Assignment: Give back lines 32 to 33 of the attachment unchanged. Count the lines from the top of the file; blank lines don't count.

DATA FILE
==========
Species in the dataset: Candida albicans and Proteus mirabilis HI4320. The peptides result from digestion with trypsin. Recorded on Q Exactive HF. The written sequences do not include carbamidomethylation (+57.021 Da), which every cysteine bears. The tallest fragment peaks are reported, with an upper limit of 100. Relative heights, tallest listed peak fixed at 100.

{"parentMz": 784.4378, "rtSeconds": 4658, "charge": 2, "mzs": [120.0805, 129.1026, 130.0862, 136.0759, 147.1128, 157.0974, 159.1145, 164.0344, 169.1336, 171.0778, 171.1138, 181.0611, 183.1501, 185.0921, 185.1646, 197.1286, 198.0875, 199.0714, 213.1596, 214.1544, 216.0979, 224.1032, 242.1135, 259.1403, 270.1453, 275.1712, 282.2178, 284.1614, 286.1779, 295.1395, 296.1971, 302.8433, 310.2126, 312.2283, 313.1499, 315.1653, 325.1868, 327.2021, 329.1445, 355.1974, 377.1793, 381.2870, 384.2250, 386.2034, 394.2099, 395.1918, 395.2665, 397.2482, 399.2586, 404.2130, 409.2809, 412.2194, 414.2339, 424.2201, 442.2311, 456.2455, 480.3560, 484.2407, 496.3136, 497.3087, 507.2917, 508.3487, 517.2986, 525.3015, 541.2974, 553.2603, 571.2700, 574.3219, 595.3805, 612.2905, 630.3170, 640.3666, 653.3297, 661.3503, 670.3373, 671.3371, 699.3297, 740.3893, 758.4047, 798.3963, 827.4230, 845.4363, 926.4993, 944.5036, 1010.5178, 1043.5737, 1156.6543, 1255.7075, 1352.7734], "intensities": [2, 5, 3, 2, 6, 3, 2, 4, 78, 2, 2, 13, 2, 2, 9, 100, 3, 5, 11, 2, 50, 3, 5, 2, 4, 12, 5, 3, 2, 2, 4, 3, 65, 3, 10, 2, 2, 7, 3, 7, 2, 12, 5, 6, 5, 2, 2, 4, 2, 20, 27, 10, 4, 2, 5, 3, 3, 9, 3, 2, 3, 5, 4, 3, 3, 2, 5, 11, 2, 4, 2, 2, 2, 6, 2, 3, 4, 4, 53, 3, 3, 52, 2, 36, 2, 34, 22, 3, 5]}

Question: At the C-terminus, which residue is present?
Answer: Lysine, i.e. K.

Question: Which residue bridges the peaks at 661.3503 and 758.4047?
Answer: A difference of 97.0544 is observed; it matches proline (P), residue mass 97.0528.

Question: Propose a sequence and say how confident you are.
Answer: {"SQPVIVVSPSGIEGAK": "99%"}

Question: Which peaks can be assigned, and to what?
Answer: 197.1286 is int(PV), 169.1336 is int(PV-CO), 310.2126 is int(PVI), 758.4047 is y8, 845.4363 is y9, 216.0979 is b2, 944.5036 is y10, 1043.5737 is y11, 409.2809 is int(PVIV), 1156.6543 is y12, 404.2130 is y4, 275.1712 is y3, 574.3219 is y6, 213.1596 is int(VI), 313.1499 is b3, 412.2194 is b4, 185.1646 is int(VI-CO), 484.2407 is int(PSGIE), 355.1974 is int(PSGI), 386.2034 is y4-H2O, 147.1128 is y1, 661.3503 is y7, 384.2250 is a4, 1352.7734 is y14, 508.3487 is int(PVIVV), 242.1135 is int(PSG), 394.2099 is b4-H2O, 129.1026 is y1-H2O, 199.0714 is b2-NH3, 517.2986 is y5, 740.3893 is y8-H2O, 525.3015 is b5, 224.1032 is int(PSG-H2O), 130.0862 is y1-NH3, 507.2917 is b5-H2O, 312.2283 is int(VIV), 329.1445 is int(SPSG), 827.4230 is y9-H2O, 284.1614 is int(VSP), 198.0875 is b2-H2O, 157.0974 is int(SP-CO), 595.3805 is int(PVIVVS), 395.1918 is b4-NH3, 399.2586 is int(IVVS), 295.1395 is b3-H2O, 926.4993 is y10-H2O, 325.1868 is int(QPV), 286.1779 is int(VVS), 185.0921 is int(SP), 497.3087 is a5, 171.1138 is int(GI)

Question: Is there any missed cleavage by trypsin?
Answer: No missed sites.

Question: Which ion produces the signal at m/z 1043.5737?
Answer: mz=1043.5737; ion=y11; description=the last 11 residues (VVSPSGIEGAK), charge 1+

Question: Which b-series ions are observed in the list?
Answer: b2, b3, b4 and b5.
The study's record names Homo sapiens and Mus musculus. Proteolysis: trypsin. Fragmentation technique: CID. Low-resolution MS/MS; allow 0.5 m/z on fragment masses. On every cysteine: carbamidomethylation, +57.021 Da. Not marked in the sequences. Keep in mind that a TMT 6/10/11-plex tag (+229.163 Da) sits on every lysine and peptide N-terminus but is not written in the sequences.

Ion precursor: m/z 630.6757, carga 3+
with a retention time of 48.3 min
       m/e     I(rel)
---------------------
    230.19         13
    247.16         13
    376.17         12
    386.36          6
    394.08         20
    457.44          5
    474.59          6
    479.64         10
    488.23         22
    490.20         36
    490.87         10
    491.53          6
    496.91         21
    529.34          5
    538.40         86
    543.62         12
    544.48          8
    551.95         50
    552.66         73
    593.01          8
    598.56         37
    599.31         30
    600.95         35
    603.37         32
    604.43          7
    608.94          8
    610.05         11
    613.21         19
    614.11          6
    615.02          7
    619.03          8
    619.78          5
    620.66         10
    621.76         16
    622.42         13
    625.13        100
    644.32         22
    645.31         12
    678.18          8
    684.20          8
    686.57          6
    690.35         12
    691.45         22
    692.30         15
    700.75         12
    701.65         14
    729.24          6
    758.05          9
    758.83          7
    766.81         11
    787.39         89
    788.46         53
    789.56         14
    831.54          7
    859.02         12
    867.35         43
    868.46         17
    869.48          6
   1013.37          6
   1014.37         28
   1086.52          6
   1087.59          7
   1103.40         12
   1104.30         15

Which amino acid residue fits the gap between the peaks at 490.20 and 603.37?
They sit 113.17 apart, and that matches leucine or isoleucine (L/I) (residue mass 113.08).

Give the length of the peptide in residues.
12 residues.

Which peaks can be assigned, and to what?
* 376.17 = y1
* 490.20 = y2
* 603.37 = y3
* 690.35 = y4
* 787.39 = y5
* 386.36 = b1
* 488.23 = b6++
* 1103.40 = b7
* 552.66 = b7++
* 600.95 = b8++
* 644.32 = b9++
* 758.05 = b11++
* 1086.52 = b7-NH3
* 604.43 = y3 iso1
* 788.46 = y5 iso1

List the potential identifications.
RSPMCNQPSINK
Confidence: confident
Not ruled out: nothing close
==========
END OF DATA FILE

    490.87         10
    491.53          6